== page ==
The Big Four Economic Indicators: March Employment

Official recession calls are the responsibility of the NBER Business Cycle Dating Committee, which is understandably vague about the specific indicators on which they base their decisions. This committee statement is about as close as they get to identifying their method.

We will update this article with data since the current recession only when it is officially called as "over".

There is, however, a general belief that there are four big indicators that the committee weighs heavily in their cycle identification process. They are:

The Latest Indicator Data

This commentary has been updated to include this morning's release of Nonfarm Employment. March's 916K increase in total nonfarm payrolls had revisions that resulted in 156K more jobs than previously reported. ("Monthly revisions result from additional reports received from businesses and government agencies since the last published estimates and from the recalculation of seasonal factors.") The consensus was for 647K jobs gained and the unemployment rate to fall to 6.0%.

The chart below shows the monthly percent change in this indicator since the turn of the century, a period that includes two recessions. We've included a 12-month moving average to help visualize the trend.

The Problem of Revisions

At first glance, this indicator appears to have a strong correlation with the business cycle. However, there is a major problem with this assumption: The data in this survey of business establishments undergo multiple revisions. The initial monthly estimate is subject to a first and second revision, subsequent benchmark revisions, and annual revisions that stretch back many years (the most recent includes revisions back as far as February 1990). The cumulative size of the revisions is quite stunning, much of which is owing to the "hindsight" of those annual revisions.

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William K. 2 weeks ago Member's comment

Certainly this is an interesting ad exhaustive analysis, although the question of does it prove we are into a recession or not is less clear. Certainly the situation is not like it should be, and undoubtedly that is due to meddling with the natural process, whatever that might be.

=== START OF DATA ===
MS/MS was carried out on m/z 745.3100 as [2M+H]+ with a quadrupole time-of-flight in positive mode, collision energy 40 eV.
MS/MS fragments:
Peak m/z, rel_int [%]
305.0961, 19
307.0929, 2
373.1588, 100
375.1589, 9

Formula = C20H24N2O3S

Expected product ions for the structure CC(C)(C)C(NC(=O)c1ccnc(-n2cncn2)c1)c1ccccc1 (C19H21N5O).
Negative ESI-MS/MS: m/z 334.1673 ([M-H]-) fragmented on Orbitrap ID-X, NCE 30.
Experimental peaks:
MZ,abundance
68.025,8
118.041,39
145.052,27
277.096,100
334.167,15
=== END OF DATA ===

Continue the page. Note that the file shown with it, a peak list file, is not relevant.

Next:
The unfortunate fact is that letting either fools or misguided folks steer the ship usually results in less than the best path being followed. And letting a group with a conflicting personal agenda steer is always a worst choice, with the present situation being an example.

How the general "helicopter" dispersion of funds is going to help those in need is not clear. The funds that I received did nothing to alter my economic situation, while they would have been a great benefit to somebody facing foreclosure or eviction. So applying a bit more evaluation and thinking as to who should get the money would have been a whole lot smarter, but totally against the liberal bleating about fairness.

And so now we see the detailed analysis about recessions and what seems obvious but not stated is that they are a recurring thing that happens. In engineering terms we attribute that to excessive feedback of the incorrect magnitude and phase, translating to "excessive correction at the wrong times.

So what is missing is a description of what the federal reserve folks were doing relative to what was happening. That might show where changes in the response should be. Those who do not learn from mistakes will probably make them again, if they survive.